The emergency lighting, powered by the Wests’ backup generator, cast the storm cellar in a dim blue light. It glimmered off the jars that lined the walls, cranberry, raspberry, and strawberry preserves all carefully shelved and ripening for winter.
West’s mother was crying.
She always did that when tornadoes passed through town. She hugged her son, and he let her, thinking that this was his father’s job. But his father was fiddling with the generator, his back to his wife and son, his mind on more important things than comfort.
“What if it’s all gone?” his mother whimpered. “The house, the barn, everything?”
“It’s not.” As many times as he’d found himself in this position, West still didn’t quite know how to get the job done. When girls cried, you stroked their hair and rubbed their back and touched your foreheads together to reassure them, eye to eye, lip to lip, that all would be fine. But this wasn’t a girl; it was his mother. He liked that she trusted him to comfort her. It suggested she saw him as solid and reliable. As a man. He just wished he were better at playing the part. “Our Father in heaven, hallowed be your name,” he added, because he knew the words would buoy her; because she wasn’t the only one who needed something to hold on to.
“Your kingdom come, your will be done,” they murmured together as the winds gusted and the ceiling shook. “On earth as it is in heaven. Give us today our daily bread. And forgive us our debts, as we also have forgiven our debtors. And lead us not into temptation, but deliver us from evil.”
The words warmed him, as they did every night, an incantation against the darkness.
“You’re a good son, you know that?” his mother said. “A good man.” Even in the dim light, he couldn’t face her. He’d never been able to stand the way her eyes looked all filled up with tears. The way she pinned him with a stare that said her happiness rested on his shoulders. There was supposed to be a house full of sons – rowdy, filthy boys that would have eaten her out of house and home, she said, often, to convince him and herself how pleased she was with just the one. Instead, there were trips to the hospital and antidepressants and tiny grave markers and, in the end, one son, who would never be enough, and had no right to stop trying.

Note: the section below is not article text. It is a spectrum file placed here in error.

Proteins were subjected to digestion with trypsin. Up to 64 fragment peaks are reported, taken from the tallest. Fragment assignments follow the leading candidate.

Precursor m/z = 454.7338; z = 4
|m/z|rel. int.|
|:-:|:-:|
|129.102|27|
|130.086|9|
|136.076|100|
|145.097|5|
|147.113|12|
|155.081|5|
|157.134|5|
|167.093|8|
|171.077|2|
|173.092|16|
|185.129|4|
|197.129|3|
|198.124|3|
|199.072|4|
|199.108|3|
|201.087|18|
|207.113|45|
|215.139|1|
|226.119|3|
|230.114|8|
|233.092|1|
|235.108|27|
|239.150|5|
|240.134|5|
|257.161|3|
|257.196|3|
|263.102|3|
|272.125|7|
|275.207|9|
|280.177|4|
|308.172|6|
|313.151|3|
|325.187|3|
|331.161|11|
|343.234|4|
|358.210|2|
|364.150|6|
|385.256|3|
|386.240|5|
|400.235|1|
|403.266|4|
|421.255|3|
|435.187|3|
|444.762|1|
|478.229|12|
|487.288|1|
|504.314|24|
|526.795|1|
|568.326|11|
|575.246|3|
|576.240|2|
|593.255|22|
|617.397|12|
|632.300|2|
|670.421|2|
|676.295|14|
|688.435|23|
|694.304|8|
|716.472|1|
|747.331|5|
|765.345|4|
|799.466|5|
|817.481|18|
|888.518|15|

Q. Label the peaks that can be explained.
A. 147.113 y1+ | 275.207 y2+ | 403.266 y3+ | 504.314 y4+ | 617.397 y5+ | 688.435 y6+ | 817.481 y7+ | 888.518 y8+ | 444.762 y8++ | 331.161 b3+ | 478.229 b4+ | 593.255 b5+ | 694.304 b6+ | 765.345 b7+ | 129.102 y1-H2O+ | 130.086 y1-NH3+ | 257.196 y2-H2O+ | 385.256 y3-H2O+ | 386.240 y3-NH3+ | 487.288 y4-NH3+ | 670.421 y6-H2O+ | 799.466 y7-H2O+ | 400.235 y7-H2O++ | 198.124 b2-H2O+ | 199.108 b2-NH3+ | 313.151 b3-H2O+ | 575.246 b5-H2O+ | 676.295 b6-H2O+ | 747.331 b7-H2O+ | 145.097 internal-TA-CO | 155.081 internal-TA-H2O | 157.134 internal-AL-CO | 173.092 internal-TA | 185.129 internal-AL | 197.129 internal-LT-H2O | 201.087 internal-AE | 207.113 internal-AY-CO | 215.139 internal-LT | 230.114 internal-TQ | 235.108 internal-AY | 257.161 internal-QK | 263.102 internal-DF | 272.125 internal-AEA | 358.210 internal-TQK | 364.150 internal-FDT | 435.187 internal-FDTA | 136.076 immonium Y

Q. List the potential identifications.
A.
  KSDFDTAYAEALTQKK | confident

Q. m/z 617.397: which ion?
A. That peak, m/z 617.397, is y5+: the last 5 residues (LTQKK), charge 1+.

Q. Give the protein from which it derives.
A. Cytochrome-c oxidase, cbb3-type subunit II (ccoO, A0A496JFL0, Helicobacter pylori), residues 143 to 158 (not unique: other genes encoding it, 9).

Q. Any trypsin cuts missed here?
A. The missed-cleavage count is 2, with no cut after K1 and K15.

“Tell your son how proud you are of him,” she called to his father.
“I’m proud of you, West.” He finally gave up on the generator and took over, encircling both of them in his wide embrace.
“And we love you, sweetie,” West’s mother said, squeezing tighter.
His father grunted agreement.
“Love you guys, too.” West reminded himself they only wanted what was best for him. That’s what parents were for.
Cass was on the floor, a sheet dampened with toilet water plastered over her nose and mouth. It wouldn’t buy her much time. Her eyes burned in the smoke; tears streamed down her cheeks.
Her chest hurt. She didn’t want to die without remembering what she’d done.
She didn’t want to die.
She closed her eyes. Thinking:
it’ll be better.
Tough to be worse.
She heard a woman’s voice speak her name.
Between its five churches, Oleander had several hundred God-fearing Christian congregants, and none of them had ever raised the suggestion that the Lord might be a woman. Despite this, Cass let herself entertain the idea that she might already be dead. Then soft hands closed over hers and pulled her to her feet. A mask was slipped over her face, and cool, pure oxygen streamed into her lungs. Cass opened her burning eyes, squinting through the haze. The doctor whose name she had never learned yanked her toward the doorway. She said something incomprehensible, her face muzzled by a respiration mask of her own. Her meaning was clear: Time to get the hell out.
They ran down a long corridor. Flames licked the walls. They passed no open doors. They rescued no other patients.
But the facility wasn’t empty. They rounded a corner, pushed through a pair of double steel doors, left the fire mercifully behind, and emerged into a large, high-ceilinged room. It was about twice the size of the high school cafeteria. It was filled with dead bodies.
And some that weren’t quite dead, not yet, despite having holes in them, with fluids and things leaking out.
There were doctors, marked by their white coats.
There were soldiers. Lots of soldiers. Lots of guns.
The doctor, Cass’s doctor, snatched one from the hand of a soldier who had no more face, just a fleshy crater atop a blood-spattered uniform. “Don’t look,” she shouted to Cass. “We can’t stop. We can’t help them.”